6 Questions for Podcasting Sensation Sarah Koenig
Serial was a riveting, record-breaking, 12-part podcast series that re-investigated the murder of Baltimore teenager Hae Min Lee. Her ex-boyfriend, Adnan Syed, was convicted of the crime, but he has always insisted he is innocent.
As a fan, I’m in awe of the show’s reporting, which revealed deep flaws in the criminal justice system, as well as its deft storytelling that hooked listeners.
As a journalist, I have questions: Has Serial changed podcasting forever? Does its success mean all the wonderful things I want it to mean for investigative reporting? And on the flip side, was it worth it to reexamine a murder case if it wasn’t obvious in the end whether Syed did it?
In advance of Serial creators Sarah Koenig and Julie Snyder‘s live presentation Thursday night at the Kimmel Center (details here), I interviewed Koenig. Our questions have been paraphrased her responses have been edited lightly for clarity.
Ticket: Serial was the most popular podcast in the world. Now that some time has passed, why do you think it caught fire?
Koenig: We had no idea why, we had like no idea, and now with a little bit of time, we’ve kind of started to think about what just happened and why did that just happen. And I think it’s a bunch of things. It’s funny, none of the elements that we did are new, you know what I mean? To re-investigate a murder case is not a new idea. A serial is not a new idea. Podcasts are not new. But there was something about the combination of all the elements that we chose to put together in one medium that felt really new.
And I think people weren’t used to hearing journalism in that form, in a sort of serialized audio podcast where you had to stick with it week to week, where I was a very strong narrator, so I’m leading you through almost like a character. And I think all of that felt new and I think that’s what was interesting for people. And then crime stories are unfortunately very, very popular for people, which I also weirdly had not understood going in. I didn’t get that, oh, it’s a murder story and people are going to be interested. I didn’t foresee that. Because I’m an idiot [laughs].
Ticket: Because Serial was such a huge success, there were a lot of conversations about whether this was a sign that podcasts or audio could be viral, and that podcasts could get over some of the challenges that they face. What do you think the last impact of Serial will be on podcasting?
Koenig: I’m going to object to the word “viral.” I think of viral as a squirrel skateboarding. To toot my own horn a little bit here, I think part of what kept people with Serial and what we did with Serial is, it was really painstakingly reported and structured and produced, so our goal before we even totally knew what story we were going to do — well, we knew pretty quickly what story we were going to do — but right away we thought if we do a podcast, it’s going to be the same quality as This American Life. It’s not going to be crappier quality just because it’s a podcast. Just because we could cut corners, we’re not going to cut corners.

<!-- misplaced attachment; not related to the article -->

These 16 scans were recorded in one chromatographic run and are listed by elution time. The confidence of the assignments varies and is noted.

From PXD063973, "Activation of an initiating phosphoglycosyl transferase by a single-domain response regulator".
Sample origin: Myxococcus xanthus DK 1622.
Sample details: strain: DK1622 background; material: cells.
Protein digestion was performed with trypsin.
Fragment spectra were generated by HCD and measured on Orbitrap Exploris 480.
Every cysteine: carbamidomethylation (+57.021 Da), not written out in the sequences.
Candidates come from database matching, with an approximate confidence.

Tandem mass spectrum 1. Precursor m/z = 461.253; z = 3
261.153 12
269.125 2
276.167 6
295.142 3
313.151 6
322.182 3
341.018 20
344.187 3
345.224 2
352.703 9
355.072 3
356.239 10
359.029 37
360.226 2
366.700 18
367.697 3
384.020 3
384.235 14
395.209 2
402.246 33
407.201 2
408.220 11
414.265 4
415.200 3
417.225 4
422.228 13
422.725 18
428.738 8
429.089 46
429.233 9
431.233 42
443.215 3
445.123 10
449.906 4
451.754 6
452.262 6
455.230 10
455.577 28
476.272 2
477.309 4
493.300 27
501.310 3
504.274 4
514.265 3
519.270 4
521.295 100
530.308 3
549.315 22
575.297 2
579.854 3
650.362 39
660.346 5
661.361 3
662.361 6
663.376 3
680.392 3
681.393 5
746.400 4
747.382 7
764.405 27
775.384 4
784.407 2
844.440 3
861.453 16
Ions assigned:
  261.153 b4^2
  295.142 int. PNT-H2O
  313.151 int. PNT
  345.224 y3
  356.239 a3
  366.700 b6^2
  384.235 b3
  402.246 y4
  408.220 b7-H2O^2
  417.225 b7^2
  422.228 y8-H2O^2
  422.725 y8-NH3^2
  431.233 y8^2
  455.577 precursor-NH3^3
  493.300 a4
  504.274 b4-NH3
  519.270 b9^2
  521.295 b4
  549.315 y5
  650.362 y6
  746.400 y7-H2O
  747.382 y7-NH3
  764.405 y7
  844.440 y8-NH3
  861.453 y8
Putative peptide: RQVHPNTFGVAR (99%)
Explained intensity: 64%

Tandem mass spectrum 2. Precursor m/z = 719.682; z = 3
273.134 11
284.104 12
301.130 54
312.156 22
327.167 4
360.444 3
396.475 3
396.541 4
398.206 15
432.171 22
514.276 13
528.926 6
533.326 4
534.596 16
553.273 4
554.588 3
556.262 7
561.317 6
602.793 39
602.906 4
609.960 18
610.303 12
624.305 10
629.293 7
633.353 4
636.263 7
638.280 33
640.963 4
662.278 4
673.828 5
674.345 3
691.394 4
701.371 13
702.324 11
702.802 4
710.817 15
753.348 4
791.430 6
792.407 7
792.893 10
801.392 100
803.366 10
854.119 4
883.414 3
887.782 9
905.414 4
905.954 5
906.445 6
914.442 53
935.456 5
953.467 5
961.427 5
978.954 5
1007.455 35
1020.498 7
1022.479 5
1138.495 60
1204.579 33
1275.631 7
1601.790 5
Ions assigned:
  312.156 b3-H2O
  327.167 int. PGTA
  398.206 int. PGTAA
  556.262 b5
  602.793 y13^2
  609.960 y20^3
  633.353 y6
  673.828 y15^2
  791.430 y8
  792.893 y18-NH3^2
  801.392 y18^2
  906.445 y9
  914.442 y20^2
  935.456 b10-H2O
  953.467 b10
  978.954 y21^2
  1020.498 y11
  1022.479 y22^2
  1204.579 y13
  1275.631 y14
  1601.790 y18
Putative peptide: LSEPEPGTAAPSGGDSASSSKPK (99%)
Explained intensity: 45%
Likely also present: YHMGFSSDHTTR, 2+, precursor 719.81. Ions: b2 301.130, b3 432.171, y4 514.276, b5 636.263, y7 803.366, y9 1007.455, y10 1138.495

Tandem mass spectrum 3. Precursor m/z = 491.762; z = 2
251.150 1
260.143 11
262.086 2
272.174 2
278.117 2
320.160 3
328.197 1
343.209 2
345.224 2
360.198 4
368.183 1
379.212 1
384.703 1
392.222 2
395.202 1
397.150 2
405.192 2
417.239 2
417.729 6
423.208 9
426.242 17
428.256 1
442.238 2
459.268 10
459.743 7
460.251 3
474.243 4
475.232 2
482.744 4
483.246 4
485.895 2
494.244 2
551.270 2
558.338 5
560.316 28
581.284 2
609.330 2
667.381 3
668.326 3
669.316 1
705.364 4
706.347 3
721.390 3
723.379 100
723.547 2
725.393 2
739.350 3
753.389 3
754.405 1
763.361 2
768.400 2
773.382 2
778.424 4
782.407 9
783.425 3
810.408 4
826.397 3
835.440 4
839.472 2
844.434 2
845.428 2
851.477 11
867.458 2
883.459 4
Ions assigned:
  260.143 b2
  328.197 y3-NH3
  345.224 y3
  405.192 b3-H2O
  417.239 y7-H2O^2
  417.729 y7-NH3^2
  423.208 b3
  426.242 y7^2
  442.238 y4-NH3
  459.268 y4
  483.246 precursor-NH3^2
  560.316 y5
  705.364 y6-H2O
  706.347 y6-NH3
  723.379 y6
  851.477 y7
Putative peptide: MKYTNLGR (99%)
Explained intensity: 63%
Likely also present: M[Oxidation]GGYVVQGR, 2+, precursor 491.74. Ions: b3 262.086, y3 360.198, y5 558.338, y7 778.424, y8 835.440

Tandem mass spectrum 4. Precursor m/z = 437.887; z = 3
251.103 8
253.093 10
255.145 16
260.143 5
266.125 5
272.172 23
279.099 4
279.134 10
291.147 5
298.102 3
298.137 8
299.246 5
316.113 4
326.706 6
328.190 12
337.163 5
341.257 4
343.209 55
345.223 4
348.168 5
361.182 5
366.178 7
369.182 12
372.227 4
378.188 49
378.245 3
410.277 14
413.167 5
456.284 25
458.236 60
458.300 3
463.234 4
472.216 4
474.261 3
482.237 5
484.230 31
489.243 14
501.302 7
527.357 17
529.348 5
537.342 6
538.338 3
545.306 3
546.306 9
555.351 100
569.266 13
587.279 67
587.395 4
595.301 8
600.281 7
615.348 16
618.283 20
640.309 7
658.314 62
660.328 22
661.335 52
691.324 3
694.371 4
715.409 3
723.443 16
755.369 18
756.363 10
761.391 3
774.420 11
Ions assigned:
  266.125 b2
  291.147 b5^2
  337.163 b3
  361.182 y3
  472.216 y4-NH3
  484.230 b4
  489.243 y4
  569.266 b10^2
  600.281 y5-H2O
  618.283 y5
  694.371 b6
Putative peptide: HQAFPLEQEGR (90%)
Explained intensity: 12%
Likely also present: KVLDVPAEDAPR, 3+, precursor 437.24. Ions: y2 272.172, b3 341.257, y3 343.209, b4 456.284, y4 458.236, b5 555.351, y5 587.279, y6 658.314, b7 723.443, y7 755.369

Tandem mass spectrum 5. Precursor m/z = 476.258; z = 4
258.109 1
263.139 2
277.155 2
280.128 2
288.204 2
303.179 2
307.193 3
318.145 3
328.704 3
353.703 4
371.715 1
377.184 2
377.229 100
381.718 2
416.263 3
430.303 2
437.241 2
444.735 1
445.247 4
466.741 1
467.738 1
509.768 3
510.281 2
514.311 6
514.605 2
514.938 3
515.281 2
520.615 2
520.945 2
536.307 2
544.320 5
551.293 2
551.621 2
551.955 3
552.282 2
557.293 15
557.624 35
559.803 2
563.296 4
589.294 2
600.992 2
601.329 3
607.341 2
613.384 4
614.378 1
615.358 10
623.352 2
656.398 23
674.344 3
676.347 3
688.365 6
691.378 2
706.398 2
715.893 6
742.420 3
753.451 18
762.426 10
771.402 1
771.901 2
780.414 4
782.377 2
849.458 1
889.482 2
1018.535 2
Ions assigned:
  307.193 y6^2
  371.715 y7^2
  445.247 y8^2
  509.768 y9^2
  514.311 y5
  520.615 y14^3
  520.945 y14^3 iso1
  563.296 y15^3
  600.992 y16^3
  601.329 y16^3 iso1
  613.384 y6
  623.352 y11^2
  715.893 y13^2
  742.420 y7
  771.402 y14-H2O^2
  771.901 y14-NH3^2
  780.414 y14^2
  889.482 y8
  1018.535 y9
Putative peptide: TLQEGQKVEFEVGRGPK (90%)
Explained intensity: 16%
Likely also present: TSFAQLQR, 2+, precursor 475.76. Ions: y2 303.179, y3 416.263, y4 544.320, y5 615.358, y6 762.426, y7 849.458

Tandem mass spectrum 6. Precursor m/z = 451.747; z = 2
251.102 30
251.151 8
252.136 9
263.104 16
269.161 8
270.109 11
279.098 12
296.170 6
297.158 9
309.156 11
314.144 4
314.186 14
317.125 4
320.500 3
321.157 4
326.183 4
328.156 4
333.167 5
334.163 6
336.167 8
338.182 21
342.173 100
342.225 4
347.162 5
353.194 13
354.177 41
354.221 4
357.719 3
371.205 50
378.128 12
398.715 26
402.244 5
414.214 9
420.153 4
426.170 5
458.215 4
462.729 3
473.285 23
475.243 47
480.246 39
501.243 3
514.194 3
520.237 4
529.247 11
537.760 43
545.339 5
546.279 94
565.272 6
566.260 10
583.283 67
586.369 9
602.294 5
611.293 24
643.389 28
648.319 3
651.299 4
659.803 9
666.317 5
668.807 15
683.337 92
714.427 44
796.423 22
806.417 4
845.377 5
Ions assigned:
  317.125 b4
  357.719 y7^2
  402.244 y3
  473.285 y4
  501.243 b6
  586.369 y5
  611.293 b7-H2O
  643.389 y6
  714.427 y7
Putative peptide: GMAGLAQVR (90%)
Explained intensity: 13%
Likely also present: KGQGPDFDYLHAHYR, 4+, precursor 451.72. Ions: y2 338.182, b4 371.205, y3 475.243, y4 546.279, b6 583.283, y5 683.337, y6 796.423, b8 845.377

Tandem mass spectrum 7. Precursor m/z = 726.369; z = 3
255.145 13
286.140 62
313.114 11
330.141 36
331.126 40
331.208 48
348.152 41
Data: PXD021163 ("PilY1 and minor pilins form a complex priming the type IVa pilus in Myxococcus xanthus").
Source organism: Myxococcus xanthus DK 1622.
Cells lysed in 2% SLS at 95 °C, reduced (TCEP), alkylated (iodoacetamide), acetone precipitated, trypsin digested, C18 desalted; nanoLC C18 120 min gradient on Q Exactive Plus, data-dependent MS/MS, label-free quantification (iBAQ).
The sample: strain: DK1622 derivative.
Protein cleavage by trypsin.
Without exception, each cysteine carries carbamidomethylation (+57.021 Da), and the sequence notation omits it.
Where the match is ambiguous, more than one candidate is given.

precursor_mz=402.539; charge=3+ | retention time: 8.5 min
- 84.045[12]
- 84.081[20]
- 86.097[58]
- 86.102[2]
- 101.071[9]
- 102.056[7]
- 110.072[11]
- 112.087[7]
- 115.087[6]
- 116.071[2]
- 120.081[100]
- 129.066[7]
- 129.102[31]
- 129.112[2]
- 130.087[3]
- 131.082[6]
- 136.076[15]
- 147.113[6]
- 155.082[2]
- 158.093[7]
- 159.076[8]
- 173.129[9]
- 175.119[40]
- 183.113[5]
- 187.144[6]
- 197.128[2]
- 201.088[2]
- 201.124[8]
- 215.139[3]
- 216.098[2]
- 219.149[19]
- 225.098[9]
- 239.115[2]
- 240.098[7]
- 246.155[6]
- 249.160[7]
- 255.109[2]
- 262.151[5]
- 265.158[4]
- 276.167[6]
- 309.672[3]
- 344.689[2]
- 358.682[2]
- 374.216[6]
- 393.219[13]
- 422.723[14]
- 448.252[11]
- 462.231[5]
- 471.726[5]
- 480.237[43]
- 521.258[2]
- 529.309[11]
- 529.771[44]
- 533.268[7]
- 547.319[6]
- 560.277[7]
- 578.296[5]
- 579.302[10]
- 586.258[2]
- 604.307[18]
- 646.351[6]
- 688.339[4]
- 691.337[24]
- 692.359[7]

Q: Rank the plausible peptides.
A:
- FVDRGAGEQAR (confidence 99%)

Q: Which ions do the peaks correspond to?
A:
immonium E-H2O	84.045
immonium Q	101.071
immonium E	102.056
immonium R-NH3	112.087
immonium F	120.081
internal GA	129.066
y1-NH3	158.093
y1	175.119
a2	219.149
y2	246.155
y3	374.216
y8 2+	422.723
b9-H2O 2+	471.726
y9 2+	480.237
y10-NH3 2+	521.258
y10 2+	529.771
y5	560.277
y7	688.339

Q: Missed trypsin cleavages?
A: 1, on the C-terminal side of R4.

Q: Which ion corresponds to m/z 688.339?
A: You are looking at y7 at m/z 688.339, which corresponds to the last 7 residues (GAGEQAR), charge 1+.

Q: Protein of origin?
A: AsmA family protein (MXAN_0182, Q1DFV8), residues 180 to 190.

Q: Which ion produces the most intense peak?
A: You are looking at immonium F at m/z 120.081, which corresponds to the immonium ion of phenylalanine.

I think people responded to that. I don’t think it was just a lucky, freak thing, like, oh, there’s a squirrel skateboarding, you got to check it out. I think people actually responded to the quality of it. So my hope is that what that tells people who do this kind of work, and editors and publishers and the people who work in this business, is that you can take a long time and you can invest a lot of time and money in a project that is slow and that is long-term, and people will stay with you. We live in this world that’s quicker, quicker, faster, faster, more, more, more, more. And we kind of did the opposite with Serial.
Ticket: Jay Wilds, a key witness in the case, wouldn’t be interviewed formally on tape by you. Did that ever give you pause? Did you ever think, “Maybe I won’t do this story because he won’t talk”?
Koenig: No. I mean look, when you report any kind of story like this there’s always people who — well, not always, but very often — there’s people who won’t talk to you. And that’s the nature of our job. I think it would have been different if we had no way to represent his side of things or his part of it, but we had these police interviews, so that was huge. That was a way to understand what he said and when he said it. And we held out … I held out hope for a long time that he would change his mind. We were still in communication through the end. So I hoped he would change his mind. Unfortunately, he didn’t. That’s part of the job. If we didn’t do a story every time a source didn’t talk to us, boy, that would really bankrupt journalism in this country.